New look airport opens as drop-off charge row rages on

Edinburgh Airport’s new departure lounge was officially unveiled on Wednesday, as the row over the introduction of a drop-off charge for motorists raged on.

Airport chiefs spent £40m on the overhaul, creating new shopping and eating facilities as well as a larger security hall.

The biggest project in the airport’s 33 year history means the facility can now cope with an increase in passenger numbers to 13 million, allowing more people to pass through security and to the airport’s gates more quickly.

Opening the new-look airport on Wednesday, Finance Secretary John Swinney said the expansion was great news. He added: “This has the potential to contribute significantly to the economies of Scotland and the East of Scotland.

“It’s already created 150 jobs, its created apprenticeship jobs in construction, and quite clearly, with the increased capacity for visitors coming in and out of the airport, it’s got the capacity to have a very significant economic contribution.”

However, Mr Swinney refused to be drawn into the ongoing row over plans to introduce a so-called kiss and fly tax, insisting: “The drop-off fees issue is a matter for BAA to take forward and we’ve made our position clear.”

Bosses at the Airport plan to introduce a £1 levy for motorists wanting to take holidaymakers to the terminal building. However, the move has sparked anger from passengers and has attracted criticism from across the political spectrum.

An online petition set up by Tory Lothians MSP Gavin Brown has attracted 3270 signatures so far, while campaigners say hundreds more have signed at street hustings in the city.

Speaking on Wednesday, the airport’s outgoing Managing Director Gordon Dewar insisted the move was necessary. He told STV News: “We never thought it was going to be popular but it’s another one of those difficult decisions you’ve got to make to keep that good trajectory going. We need to raise money to pay for facilities like this, with £41m the cost for this single project.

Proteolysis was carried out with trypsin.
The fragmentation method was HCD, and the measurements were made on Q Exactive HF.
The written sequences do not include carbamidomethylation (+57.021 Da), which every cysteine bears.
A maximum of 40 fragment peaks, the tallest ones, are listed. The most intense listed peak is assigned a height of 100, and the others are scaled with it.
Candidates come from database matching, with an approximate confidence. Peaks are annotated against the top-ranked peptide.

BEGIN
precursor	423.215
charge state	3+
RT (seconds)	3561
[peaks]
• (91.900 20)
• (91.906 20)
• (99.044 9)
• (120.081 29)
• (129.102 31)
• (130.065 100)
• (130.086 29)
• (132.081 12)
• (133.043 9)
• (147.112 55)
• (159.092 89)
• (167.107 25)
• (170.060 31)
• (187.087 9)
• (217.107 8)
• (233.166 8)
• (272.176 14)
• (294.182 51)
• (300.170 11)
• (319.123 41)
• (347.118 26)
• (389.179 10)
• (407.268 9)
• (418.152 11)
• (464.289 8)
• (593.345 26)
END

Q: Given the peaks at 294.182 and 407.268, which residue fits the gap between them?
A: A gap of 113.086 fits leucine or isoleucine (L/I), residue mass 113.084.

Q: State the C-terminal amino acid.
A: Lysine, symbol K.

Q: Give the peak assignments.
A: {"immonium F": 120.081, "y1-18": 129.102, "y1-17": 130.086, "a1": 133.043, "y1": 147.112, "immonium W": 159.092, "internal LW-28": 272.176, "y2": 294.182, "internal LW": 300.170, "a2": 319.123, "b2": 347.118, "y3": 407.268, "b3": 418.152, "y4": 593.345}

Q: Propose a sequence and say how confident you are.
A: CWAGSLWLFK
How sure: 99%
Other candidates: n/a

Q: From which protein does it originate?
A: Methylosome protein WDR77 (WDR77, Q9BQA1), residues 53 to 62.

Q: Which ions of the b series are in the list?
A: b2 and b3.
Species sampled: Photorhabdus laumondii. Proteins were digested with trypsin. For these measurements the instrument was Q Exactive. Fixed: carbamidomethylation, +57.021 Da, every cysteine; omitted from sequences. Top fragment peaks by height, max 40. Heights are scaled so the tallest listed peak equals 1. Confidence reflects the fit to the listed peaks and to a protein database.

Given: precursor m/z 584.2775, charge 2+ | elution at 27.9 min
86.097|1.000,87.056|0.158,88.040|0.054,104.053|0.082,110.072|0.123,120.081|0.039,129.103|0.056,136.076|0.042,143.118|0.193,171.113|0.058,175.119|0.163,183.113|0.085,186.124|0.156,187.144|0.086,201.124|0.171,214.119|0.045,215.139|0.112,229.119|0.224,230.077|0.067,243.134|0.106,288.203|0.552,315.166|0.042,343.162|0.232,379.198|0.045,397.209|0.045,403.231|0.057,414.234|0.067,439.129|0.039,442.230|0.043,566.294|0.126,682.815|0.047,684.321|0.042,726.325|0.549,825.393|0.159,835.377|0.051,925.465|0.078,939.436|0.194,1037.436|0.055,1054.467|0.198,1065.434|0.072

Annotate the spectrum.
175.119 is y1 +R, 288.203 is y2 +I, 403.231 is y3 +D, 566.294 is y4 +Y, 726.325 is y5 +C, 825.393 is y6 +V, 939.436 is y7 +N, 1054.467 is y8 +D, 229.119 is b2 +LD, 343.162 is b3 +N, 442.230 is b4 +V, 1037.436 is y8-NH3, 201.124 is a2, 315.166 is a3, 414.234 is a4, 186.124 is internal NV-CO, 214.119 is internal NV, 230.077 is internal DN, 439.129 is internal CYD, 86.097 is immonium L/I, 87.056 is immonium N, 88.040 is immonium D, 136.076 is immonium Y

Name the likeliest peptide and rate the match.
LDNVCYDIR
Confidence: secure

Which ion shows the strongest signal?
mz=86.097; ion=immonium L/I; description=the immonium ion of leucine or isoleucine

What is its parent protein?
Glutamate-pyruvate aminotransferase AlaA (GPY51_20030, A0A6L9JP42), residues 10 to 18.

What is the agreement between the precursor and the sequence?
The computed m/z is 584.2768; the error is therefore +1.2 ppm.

“We believe that the principle of those who use facilities paying for them is the right one. We certainly believe the decision to keep this as a commercially attractive airport is the right one, because at the end of the day people come here to fly somewhere, they don’t come here to look at the nice new facilities.

“So we believe this is the right thing to do. We understand it’s never going to be popular, asking people to pay when they’re not used to that. But if we want to keep the success of Edinburgh Airport going forward then it’s absolutely the right thing to do.”

All of Holyrood’s opposition parties have blasted the move, including the Green Party, who knocked down suggestions it would cut congestion and improve the airport’s environmental record.

Gavin Brown MSP said he had already written to the airport’s new Managing Director, Kevin Brown, asking for a meeting when he takes over early next month. And campaigners hope he will mark his start in the job by scrapping the proposal.

However, on Wednesday, Mr Brown remained tight-lipped about the plans, saying he planned to settle down and get to know the airport and its staff before making any big decisions about future projects.

In detail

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